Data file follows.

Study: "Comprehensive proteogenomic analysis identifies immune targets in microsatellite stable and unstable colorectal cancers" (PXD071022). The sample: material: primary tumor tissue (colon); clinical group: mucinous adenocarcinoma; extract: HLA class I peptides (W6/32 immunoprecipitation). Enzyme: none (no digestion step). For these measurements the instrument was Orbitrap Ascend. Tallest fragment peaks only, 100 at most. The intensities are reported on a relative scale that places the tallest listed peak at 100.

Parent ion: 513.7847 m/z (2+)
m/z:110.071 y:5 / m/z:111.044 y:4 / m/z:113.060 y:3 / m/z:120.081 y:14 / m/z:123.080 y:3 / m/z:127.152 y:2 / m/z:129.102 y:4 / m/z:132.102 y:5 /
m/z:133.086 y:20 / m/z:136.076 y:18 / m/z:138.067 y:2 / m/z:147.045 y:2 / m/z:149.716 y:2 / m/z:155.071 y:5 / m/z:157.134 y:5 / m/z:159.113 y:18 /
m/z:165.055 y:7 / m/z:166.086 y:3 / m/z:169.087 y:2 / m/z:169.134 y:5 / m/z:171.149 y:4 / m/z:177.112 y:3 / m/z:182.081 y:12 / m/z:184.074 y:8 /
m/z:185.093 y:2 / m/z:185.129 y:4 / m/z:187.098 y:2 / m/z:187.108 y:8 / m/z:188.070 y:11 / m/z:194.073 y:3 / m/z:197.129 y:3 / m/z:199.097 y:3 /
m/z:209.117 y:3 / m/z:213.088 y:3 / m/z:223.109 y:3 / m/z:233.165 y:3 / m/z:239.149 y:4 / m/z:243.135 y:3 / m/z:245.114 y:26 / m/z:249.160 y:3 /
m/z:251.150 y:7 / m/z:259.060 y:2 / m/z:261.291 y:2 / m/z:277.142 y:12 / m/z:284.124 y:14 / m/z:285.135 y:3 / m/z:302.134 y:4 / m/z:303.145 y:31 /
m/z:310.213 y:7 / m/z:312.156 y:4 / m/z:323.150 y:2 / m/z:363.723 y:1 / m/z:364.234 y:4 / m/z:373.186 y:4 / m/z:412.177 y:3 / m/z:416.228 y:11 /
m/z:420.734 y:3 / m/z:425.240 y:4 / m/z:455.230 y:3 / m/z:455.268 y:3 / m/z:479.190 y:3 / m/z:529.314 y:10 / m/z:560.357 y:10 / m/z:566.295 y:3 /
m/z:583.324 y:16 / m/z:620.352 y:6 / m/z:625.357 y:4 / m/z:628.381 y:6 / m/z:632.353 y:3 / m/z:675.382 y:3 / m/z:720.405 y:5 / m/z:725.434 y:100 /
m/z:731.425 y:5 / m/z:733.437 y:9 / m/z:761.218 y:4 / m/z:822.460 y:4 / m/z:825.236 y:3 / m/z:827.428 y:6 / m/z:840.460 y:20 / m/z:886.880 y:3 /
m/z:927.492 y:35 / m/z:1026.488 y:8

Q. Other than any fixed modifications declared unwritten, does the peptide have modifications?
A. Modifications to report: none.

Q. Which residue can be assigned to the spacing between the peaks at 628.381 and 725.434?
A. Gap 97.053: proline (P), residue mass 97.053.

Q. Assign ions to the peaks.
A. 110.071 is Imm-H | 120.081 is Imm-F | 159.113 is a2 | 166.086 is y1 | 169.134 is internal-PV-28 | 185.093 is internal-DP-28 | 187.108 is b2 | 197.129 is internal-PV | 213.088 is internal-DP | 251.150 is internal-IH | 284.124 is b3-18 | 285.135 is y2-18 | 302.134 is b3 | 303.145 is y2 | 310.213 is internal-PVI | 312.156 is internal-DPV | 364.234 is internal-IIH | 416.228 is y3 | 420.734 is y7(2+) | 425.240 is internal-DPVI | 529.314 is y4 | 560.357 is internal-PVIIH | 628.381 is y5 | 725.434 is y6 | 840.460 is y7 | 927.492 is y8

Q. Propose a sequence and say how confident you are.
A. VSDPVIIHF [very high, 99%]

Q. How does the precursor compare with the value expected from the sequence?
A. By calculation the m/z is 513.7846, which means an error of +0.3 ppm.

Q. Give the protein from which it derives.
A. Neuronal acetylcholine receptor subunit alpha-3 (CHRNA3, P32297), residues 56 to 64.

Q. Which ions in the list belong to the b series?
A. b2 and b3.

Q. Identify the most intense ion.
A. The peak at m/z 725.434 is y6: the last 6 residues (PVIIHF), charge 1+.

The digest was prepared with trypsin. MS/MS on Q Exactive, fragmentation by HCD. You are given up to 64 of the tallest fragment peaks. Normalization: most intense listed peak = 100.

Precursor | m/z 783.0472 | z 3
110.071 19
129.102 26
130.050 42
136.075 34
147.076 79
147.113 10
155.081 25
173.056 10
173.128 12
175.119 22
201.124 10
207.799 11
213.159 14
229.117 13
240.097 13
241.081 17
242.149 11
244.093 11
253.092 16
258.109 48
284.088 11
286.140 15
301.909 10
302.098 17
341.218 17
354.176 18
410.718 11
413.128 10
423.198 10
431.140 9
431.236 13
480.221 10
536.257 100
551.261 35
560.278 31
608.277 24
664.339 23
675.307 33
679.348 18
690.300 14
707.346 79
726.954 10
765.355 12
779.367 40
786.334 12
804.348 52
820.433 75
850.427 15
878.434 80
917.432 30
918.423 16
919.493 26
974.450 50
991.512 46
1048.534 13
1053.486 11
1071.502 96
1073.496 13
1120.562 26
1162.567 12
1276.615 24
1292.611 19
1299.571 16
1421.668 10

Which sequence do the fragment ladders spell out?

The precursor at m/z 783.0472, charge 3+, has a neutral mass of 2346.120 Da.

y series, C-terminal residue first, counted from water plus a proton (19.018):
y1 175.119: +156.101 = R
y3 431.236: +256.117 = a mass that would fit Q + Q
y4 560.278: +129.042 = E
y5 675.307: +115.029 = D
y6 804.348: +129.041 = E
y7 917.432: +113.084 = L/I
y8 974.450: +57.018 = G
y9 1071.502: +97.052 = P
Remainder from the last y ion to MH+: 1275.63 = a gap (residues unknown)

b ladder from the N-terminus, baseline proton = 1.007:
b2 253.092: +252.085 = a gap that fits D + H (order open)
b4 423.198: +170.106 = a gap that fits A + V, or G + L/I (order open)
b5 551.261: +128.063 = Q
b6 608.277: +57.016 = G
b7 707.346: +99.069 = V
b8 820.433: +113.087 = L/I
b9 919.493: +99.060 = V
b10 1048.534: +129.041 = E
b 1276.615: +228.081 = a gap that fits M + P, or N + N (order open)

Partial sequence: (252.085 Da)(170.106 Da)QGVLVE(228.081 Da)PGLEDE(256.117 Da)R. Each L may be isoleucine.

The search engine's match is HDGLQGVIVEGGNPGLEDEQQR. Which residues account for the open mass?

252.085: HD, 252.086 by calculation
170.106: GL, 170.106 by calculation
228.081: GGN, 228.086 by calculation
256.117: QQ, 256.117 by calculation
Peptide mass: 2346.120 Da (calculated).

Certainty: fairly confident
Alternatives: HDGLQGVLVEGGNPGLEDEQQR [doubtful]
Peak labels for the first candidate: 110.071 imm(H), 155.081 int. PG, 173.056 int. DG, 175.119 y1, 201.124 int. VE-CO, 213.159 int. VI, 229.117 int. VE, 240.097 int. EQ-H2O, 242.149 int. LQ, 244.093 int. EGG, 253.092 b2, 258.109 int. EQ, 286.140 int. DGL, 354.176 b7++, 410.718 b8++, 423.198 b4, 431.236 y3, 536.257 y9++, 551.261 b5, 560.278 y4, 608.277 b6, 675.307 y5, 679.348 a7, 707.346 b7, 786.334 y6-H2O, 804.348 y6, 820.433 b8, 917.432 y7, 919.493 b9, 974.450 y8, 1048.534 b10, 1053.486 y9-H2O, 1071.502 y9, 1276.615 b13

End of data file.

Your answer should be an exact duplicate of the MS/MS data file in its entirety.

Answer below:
Study: "Comprehensive proteogenomic analysis identifies immune targets in microsatellite stable and unstable colorectal cancers" (PXD071022). The sample: material: primary tumor tissue (colon); clinical group: mucinous adenocarcinoma; extract: HLA class I peptides (W6/32 immunoprecipitation). Enzyme: none (no digestion step). For these measurements the instrument was Orbitrap Ascend. Tallest fragment peaks only, 100 at most. The intensities are reported on a relative scale that places the tallest listed peak at 100.

Parent ion: 513.7847 m/z (2+)
m/z:110.071 y:5 / m/z:111.044 y:4 / m/z:113.060 y:3 / m/z:120.081 y:14 / m/z:123.080 y:3 / m/z:127.152 y:2 / m/z:129.102 y:4 / m/z:132.102 y:5 /
m/z:133.086 y:20 / m/z:136.076 y:18 / m/z:138.067 y:2 / m/z:147.045 y:2 / m/z:149.716 y:2 / m/z:155.071 y:5 / m/z:157.134 y:5 / m/z:159.113 y:18 /
m/z:165.055 y:7 / m/z:166.086 y:3 / m/z:169.087 y:2 / m/z:169.134 y:5 / m/z:171.149 y:4 / m/z:177.112 y:3 / m/z:182.081 y:12 / m/z:184.074 y:8 /
m/z:185.093 y:2 / m/z:185.129 y:4 / m/z:187.098 y:2 / m/z:187.108 y:8 / m/z:188.070 y:11 / m/z:194.073 y:3 / m/z:197.129 y:3 / m/z:199.097 y:3 /
m/z:209.117 y:3 / m/z:213.088 y:3 / m/z:223.109 y:3 / m/z:233.165 y:3 / m/z:239.149 y:4 / m/z:243.135 y:3 / m/z:245.114 y:26 / m/z:249.160 y:3 /
m/z:251.150 y:7 / m/z:259.060 y:2 / m/z:261.291 y:2 / m/z:277.142 y:12 / m/z:284.124 y:14 / m/z:285.135 y:3 / m/z:302.134 y:4 / m/z:303.145 y:31 /
m/z:310.213 y:7 / m/z:312.156 y:4 / m/z:323.150 y:2 / m/z:363.723 y:1 / m/z:364.234 y:4 / m/z:373.186 y:4 / m/z:412.177 y:3 / m/z:416.228 y:11 /
m/z:420.734 y:3 / m/z:425.240 y:4 / m/z:455.230 y:3 / m/z:455.268 y:3 / m/z:479.190 y:3 / m/z:529.314 y:10 / m/z:560.357 y:10 / m/z:566.295 y:3 /
m/z:583.324 y:16 / m/z:620.352 y:6 / m/z:625.357 y:4 / m/z:628.381 y:6 / m/z:632.353 y:3 / m/z:675.382 y:3 / m/z:720.405 y:5 / m/z:725.434 y:100 /
m/z:731.425 y:5 / m/z:733.437 y:9 / m/z:761.218 y:4 / m/z:822.460 y:4 / m/z:825.236 y:3 / m/z:827.428 y:6 / m/z:840.460 y:20 / m/z:886.880 y:3 /
m/z:927.492 y:35 / m/z:1026.488 y:8

Q. Other than any fixed modifications declared unwritten, does the peptide have modifications?
A. Modifications to report: none.

Q. Which residue can be assigned to the spacing between the peaks at 628.381 and 725.434?
A. Gap 97.053: proline (P), residue mass 97.053.

Q. Assign ions to the peaks.
A. 110.071 is Imm-H | 120.081 is Imm-F | 159.113 is a2 | 166.086 is y1 | 169.134 is internal-PV-28 | 185.093 is internal-DP-28 | 187.108 is b2 | 197.129 is internal-PV | 213.088 is internal-DP | 251.150 is internal-IH | 284.124 is b3-18 | 285.135 is y2-18 | 302.134 is b3 | 303.145 is y2 | 310.213 is internal-PVI | 312.156 is internal-DPV | 364.234 is internal-IIH | 416.228 is y3 | 420.734 is y7(2+) | 425.240 is internal-DPVI | 529.314 is y4 | 560.357 is internal-PVIIH | 628.381 is y5 | 725.434 is y6 | 840.460 is y7 | 927.492 is y8

Q. Propose a sequence and say how confident you are.
A. VSDPVIIHF [very high, 99%]

Q. How does the precursor compare with the value expected from the sequence?
A. By calculation the m/z is 513.7846, which means an error of +0.3 ppm.

Q. Give the protein from which it derives.
A. Neuronal acetylcholine receptor subunit alpha-3 (CHRNA3, P32297), residues 56 to 64.

Q. Which ions in the list belong to the b series?
A. b2 and b3.

Q. Identify the most intense ion.
A. The peak at m/z 725.434 is y6: the last 6 residues (PVIIHF), charge 1+.

The digest was prepared with trypsin. MS/MS on Q Exactive, fragmentation by HCD. You are given up to 64 of the tallest fragment peaks. Normalization: most intense listed peak = 100.

Precursor | m/z 783.0472 | z 3
110.071 19
129.102 26
130.050 42
136.075 34
147.076 79
147.113 10
155.081 25
173.056 10
173.128 12
175.119 22
201.124 10
207.799 11
213.159 14
229.117 13
240.097 13
241.081 17
242.149 11
244.093 11
253.092 16
258.109 48
284.088 11
286.140 15
301.909 10
302.098 17
341.218 17
354.176 18
410.718 11
413.128 10
423.198 10
431.140 9
431.236 13
480.221 10
536.257 100
551.261 35
560.278 31
608.277 24
664.339 23
675.307 33
679.348 18
690.300 14
707.346 79
726.954 10
765.355 12
779.367 40
786.334 12
804.348 52
820.433 75
850.427 15
878.434 80
917.432 30
918.423 16
919.493 26
974.450 50
991.512 46
1048.534 13
1053.486 11
1071.502 96
1073.496 13
1120.562 26
1162.567 12
1276.615 24
1292.611 19
1299.571 16
1421.668 10

Which sequence do the fragment ladders spell out?

The precursor at m/z 783.0472, charge 3+, has a neutral mass of 2346.120 Da.

y series, C-terminal residue first, counted from water plus a proton (19.018):
y1 175.119: +156.101 = R
y3 431.236: +256.117 = a mass that would fit Q + Q
y4 560.278: +129.042 = E
y5 675.307: +115.029 = D
y6 804.348: +129.041 = E
y7 917.432: +113.084 = L/I
y8 974.450: +57.018 = G
y9 1071.502: +97.052 = P
Remainder from the last y ion to MH+: 1275.63 = a gap (residues unknown)

b ladder from the N-terminus, baseline proton = 1.007:
b2 253.092: +252.085 = a gap that fits D + H (order open)
b4 423.198: +170.106 = a gap that fits A + V, or G + L/I (order open)
b5 551.261: +128.063 = Q
b6 608.277: +57.016 = G
b7 707.346: +99.069 = V
b8 820.433: +113.087 = L/I
b9 919.493: +99.060 = V
b10 1048.534: +129.041 = E
b 1276.615: +228.081 = a gap that fits M + P, or N + N (order open)

Partial sequence: (252.085 Da)(170.106 Da)QGVLVE(228.081 Da)PGLEDE(256.117 Da)R. Each L may be isoleucine.

The search engine's match is HDGLQGVIVEGGNPGLEDEQQR. Which residues account for the open mass?

252.085: HD, 252.086 by calculation
170.106: GL, 170.106 by calculation
228.081: GGN, 228.086 by calculation
256.117: QQ, 256.117 by calculation
Peptide mass: 2346.120 Da (calculated).

Certainty: fairly confident
Alternatives: HDGLQGVLVEGGNPGLEDEQQR [doubtful]
Peak labels for the first candidate: 110.071 imm(H), 155.081 int. PG, 173.056 int. DG, 175.119 y1, 201.124 int. VE-CO, 213.159 int. VI, 229.117 int. VE, 240.097 int. EQ-H2O, 242.149 int. LQ, 244.093 int. EGG, 253.092 b2, 258.109 int. EQ, 286.140 int. DGL, 354.176 b7++, 410.718 b8++, 423.198 b4, 431.236 y3, 536.257 y9++, 551.261 b5, 560.278 y4, 608.277 b6, 675.307 y5, 679.348 a7, 707.346 b7, 786.334 y6-H2O, 804.348 y6, 820.433 b8, 917.432 y7, 919.493 b9, 974.450 y8, 1048.534 b10, 1053.486 y9-H2O, 1071.502 y9, 1276.615 b13